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2021 in Review: Higher Inflation Leads to Cautious Outlook

Last year, including the fourth quarter, was a rewarding period for investors, especially U.S. stock investors. The most straightforward explanation for this is the positive economic landscape during the year. Consumers benefited from government stimulus, rising employment and wages, and spent freely as a result. Corporations produced and sold record amounts of goods and services. And despite cost pressures, they were more profitable than ever. This combination yielded higher stock prices in almost all categories, but U.S. stocks again far outpaced the rest of the world. Here are the investment returns for the major asset classes over the last quarter, one, three, and 20 years:

Let's dig deeper into some of these figures. The International Monetary Fund estimates that U.S. and Global GDP growth for 2021 was about 6%, the fastest growth in nearly 40 years. Much of this was a rebound from the 2020 pandemic-induced contraction. Headlines focused on volatile job numbers and a record number of resignations. Still, the big picture is that the U.S. economy added 6.4 million jobs in 2021, more than ever before (a typical year sees 2 - 3 million jobs added). Unemployment (3.9% in December) remains slightly above pre-pandemic levels but is at just about the lowest level ever. The flip side of the Great Resignation is that new business formation surged in 2021. In short, the economic backdrop for the year was quite supportive for most businesses.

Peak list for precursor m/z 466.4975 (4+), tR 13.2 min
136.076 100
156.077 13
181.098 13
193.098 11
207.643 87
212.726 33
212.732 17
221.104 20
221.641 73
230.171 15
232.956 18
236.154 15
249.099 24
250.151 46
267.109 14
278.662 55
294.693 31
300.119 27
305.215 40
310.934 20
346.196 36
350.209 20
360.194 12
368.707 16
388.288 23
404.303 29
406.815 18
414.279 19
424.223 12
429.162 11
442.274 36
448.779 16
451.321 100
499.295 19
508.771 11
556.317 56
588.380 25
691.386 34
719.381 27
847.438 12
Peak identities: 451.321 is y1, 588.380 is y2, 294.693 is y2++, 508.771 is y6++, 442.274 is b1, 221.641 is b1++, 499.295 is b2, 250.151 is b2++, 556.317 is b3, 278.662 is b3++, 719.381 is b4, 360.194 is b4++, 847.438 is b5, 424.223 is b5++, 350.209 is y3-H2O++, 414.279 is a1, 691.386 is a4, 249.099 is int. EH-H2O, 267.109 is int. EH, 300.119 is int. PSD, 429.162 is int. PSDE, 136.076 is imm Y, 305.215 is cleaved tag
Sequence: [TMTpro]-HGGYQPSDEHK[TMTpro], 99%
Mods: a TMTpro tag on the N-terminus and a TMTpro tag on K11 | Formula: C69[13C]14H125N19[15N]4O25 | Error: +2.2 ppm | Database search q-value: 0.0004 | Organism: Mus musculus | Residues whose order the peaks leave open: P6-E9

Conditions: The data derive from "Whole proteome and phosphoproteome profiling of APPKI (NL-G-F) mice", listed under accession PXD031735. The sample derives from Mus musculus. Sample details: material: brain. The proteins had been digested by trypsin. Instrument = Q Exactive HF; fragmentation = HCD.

While the strong performance of stocks was widespread, it's also important to note some critical and pronounced trends within the stock market. At the very opposite end of the size spectrum from those millions of startups mentioned above, there has never been a time in history when a few large corporations dominated the economy and stocks markets so thoroughly. We can reference the S&P 500 (an index with, you guessed it, 500 components), but that name obscures the outsized importance of just a handful of global technology behemoths.

Apple just recently made headlines for surpassing $3 trillion in market value (it has since declined some), about on par with the GDP of the United Kingdom and easily exceeding the GDP of Canada.  (This comparison of market value to GDP is intended to provide a sense of scale, recognizing the two figures measure different things. Apple’s market value is the market’s assessment of all future earnings; GDP is a measure of one year’s production of goods and services.) As of the end of 2021, according to JP Morgan, the top 10 companies in the S&P 500 comprised 30.5% of the index. Because the S&P 500 is market-weighted (meaning the size of each component's contribution to index performance is proportional to its market value), the bottom 400 companies in the index (i.e., 80% of the total) have about the same impact as these largest 10.